As neither the Comptroller's rules nor the applicable Tax Code provisions define "fair value" under former Rule 3.591(e)(26), the appeals court looked to the dictionary, which defined "fair value" as "the monetary worth of the services at issue, based on an objectively reasonable assessment." The Comptroller, without offering an alternative interpretation of the term "fair value," contended that "nothing in the plain language of Rule 3.591(e)(26) suggests that 'fair value' means 'cost of performance.'" The Comptroller also argued that it was aware of the term "cost of performance" at the time of the Rule's adoption, but did not include it in the Rule; therefore, the rule's "use of the term 'fair value' … indicates that something other than 'cost of performance' was intended." The appeals court disagreed, finding instead that, even though the terms have different meanings, nothing in the Rule mandates the use of a specific method to calculate "fair value" or exclude the use of cost of performance as a reasonable method of assessing "fair value" for apportionment purposes.
The appeals court further noted the Comptroller's previous allowance, in certain circumstances, of cost of performance as "an appropriate method" for calculating "fair value" of services. The appeals court specifically mentioned Letter No. 200807139L (July 24, 2008), in which the Comptroller, citing former Rule 3.591(e)(26), said that the "best means" for determining the "fair value" of services in Texas, when services are performed both inside and outside the state, is the costs attributed to services performed in Texas versus the costs attributed to out-of-state processing. The appeals court concluded that the Comptroller's interpretation of the Rule — allowing "fair value" to be determined using cost of performance — "is not plainly erroneous or inconsistent" with the Rule or the Tax Code.
The appeals court also rejected the Comptroller's alternative argument that the taxpayer failed to prove the costs represent the "fair value" of services performed in Texas because the Comptroller failed to preserve this challenge for appeal by not objecting to the admission of the expert witness testimony at trial.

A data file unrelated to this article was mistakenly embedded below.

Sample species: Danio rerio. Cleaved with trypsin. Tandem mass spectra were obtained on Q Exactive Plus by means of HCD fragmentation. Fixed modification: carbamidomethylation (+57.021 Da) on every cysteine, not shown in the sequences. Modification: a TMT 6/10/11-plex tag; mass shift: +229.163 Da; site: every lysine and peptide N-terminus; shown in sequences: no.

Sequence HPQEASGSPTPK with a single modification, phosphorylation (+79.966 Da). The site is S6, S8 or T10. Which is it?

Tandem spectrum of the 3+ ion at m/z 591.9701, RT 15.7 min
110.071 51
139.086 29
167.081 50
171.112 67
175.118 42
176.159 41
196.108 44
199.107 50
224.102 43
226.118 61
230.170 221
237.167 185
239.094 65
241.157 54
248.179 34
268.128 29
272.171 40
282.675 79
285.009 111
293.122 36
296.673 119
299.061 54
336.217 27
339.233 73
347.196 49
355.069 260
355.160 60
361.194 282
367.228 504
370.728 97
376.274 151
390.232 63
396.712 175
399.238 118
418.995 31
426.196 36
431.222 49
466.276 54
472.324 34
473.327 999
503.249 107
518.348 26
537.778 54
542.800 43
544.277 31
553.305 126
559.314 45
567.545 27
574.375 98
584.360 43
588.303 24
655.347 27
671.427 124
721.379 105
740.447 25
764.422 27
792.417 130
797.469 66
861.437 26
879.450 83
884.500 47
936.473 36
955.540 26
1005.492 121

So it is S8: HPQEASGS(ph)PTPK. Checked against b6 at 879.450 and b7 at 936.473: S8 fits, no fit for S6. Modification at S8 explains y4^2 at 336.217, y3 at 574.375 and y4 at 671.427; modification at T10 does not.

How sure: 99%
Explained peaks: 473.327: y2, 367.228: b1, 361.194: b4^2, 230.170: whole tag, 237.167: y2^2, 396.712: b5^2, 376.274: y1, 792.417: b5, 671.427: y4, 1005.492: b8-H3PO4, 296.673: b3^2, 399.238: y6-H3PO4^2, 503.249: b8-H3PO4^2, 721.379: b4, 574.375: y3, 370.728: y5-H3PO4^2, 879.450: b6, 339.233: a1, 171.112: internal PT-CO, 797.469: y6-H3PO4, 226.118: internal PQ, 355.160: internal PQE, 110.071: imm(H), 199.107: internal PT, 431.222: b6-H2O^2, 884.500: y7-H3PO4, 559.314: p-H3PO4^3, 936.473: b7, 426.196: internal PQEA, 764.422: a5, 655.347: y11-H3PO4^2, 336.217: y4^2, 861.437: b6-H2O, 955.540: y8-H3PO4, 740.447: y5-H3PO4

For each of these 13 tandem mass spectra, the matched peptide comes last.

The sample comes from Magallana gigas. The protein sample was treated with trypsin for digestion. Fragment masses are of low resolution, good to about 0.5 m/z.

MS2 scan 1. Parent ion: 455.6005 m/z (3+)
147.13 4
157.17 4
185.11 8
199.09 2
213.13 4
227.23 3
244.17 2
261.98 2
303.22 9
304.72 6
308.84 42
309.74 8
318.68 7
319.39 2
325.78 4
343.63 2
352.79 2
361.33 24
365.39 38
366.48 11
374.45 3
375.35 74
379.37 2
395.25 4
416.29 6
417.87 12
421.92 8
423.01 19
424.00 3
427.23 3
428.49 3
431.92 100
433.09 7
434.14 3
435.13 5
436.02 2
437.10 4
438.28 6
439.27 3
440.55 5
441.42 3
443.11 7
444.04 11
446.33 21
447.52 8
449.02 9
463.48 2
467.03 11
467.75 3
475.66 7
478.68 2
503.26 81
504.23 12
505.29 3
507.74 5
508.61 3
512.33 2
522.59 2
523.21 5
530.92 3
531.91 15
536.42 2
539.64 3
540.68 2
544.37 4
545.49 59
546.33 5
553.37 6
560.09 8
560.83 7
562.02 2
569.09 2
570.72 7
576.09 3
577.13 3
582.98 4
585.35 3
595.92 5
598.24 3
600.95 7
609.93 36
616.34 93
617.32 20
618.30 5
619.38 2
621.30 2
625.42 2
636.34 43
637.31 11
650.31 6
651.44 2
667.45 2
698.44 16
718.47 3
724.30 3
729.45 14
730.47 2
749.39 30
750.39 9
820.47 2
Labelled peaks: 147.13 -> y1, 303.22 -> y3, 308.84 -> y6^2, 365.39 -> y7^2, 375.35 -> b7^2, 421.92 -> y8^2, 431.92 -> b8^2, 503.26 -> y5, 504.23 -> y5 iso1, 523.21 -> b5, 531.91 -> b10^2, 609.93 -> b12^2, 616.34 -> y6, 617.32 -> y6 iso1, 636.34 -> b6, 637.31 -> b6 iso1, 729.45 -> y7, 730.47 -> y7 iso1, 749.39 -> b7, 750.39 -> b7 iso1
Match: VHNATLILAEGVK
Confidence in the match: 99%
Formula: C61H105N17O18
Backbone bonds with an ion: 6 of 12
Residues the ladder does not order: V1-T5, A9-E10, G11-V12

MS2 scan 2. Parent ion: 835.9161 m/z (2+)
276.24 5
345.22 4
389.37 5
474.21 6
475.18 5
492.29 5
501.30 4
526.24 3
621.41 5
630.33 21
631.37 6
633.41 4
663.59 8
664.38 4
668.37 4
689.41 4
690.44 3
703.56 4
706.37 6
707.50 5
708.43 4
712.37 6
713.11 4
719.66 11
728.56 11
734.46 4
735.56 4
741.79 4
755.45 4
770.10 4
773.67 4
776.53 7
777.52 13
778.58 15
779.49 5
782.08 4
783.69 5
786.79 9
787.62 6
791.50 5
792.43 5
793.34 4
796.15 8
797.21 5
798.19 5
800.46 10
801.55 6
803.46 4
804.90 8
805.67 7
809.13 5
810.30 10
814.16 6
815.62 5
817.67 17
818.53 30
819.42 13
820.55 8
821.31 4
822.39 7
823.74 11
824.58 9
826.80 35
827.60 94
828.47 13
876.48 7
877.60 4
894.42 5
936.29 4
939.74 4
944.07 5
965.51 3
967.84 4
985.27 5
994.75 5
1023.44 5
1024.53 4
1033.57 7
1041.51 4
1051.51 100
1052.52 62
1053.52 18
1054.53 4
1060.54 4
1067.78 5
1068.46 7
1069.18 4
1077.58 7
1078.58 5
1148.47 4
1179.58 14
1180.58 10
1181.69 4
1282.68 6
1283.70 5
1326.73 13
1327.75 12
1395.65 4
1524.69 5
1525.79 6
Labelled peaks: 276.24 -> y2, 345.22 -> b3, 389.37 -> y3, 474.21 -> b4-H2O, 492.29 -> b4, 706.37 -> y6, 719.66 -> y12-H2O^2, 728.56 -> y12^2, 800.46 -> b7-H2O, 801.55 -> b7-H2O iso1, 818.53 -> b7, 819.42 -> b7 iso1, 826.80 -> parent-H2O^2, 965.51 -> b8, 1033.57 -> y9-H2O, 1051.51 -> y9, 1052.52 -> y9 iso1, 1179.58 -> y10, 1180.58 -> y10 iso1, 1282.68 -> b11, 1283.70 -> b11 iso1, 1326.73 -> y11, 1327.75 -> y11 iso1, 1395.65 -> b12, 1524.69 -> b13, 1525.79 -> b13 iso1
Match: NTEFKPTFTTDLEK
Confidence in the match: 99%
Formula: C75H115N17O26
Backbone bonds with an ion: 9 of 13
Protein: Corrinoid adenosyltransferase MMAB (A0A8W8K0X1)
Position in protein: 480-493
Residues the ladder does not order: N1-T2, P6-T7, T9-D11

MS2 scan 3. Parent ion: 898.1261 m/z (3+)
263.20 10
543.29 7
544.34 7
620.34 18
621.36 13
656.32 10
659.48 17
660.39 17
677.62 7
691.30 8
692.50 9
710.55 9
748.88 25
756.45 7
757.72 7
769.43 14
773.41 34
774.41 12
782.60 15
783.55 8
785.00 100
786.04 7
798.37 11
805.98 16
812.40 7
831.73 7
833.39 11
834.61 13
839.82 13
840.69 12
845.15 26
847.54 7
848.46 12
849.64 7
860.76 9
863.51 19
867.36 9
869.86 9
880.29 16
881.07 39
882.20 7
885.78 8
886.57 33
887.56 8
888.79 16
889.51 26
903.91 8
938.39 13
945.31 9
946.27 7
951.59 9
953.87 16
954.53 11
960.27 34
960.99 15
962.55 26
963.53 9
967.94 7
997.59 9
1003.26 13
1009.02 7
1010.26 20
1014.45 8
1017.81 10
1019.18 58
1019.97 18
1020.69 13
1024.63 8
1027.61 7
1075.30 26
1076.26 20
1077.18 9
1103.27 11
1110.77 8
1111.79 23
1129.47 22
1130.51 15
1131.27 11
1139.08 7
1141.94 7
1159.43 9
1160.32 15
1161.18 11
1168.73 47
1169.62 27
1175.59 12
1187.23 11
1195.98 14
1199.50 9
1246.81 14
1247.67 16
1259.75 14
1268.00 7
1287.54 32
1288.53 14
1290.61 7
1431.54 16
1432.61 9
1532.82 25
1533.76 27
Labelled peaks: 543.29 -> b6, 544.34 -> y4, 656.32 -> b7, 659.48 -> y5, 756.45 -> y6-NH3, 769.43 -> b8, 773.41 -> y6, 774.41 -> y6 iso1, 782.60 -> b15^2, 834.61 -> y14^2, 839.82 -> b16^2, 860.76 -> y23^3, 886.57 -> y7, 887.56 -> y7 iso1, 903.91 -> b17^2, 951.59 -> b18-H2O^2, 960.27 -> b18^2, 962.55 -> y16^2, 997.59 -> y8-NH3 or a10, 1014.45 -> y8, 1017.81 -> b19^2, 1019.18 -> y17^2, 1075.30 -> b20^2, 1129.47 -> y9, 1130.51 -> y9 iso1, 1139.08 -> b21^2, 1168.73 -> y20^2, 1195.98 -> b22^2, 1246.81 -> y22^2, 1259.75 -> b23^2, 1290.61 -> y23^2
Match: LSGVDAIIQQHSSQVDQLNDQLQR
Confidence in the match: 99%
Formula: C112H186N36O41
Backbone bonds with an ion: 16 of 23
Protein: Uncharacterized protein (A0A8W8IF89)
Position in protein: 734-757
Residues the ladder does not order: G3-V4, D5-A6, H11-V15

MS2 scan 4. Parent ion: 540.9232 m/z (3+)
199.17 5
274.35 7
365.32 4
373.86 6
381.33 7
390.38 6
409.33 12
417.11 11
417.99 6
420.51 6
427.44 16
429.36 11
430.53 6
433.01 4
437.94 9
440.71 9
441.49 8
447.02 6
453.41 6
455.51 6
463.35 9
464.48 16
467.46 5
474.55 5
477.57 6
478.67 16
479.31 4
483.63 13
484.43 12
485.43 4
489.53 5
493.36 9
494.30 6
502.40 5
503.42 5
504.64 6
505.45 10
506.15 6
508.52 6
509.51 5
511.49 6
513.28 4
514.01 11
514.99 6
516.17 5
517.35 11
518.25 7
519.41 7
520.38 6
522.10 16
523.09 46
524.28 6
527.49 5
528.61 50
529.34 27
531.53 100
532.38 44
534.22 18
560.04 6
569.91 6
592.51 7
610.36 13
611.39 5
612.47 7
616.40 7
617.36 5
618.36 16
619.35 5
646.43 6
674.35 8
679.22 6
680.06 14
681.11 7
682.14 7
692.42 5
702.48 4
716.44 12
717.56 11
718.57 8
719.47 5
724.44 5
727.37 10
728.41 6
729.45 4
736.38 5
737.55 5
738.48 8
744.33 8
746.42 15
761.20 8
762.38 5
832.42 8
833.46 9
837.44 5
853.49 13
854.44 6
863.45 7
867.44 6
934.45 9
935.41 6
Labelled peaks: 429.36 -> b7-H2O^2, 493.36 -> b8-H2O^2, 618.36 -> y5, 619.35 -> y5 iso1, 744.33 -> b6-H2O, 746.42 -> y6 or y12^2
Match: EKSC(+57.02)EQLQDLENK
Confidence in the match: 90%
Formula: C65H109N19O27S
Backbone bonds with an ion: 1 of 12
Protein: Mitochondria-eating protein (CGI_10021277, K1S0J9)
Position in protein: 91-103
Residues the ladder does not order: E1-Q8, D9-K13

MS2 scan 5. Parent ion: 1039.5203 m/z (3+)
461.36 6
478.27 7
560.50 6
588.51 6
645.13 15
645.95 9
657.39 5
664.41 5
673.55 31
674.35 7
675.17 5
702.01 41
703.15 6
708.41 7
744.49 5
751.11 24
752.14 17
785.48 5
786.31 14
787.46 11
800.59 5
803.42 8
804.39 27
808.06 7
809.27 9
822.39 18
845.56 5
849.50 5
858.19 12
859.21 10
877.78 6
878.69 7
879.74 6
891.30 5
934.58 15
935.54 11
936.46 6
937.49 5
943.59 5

The appeals court's ruling provides guidance on calculating the "fair value" of services performed inside and outside of Texas and makes clear that cost of performance, as well as other methods, can be used to determine the "fair value" of such services. In light of this holding and the Texas Supreme Court's holding earlier this year, companies doing business in Texas that derive gross receipts from the sale of services should review their apportionment methodologies.
Published by NTD’s Tax Technical Knowledge Services group; Jennifer Brittenham, legal editor
1 Hegar v. Sirius XM Radio, Inc., No. 03-18-00575-CV (Tex. Ct. of App., 3rd Dist., Nov. 10, 2022).
2 Tex. Tax Code Section 171.103(a)(2).
3 Sirius XM Radio, Inc. v. Hegar, No. 20-0462 (Tex. March 25, 2022).
4 At trial, the Taxpayer's witness, an expert in quantitative business modeling, testified that he "used cost data because it was 'systematic and reliable' in representing where [the Taxpayer] performed its activities" and that since he focused on the "unique aspect of [the Taxpayer's] business" he included expenses from value-producing activities (e.g., content production and transmission) and excluded expenses for general support functions (e.g., sales, administration). The trial court found this analysis and conclusion "a credible method for determining fair value."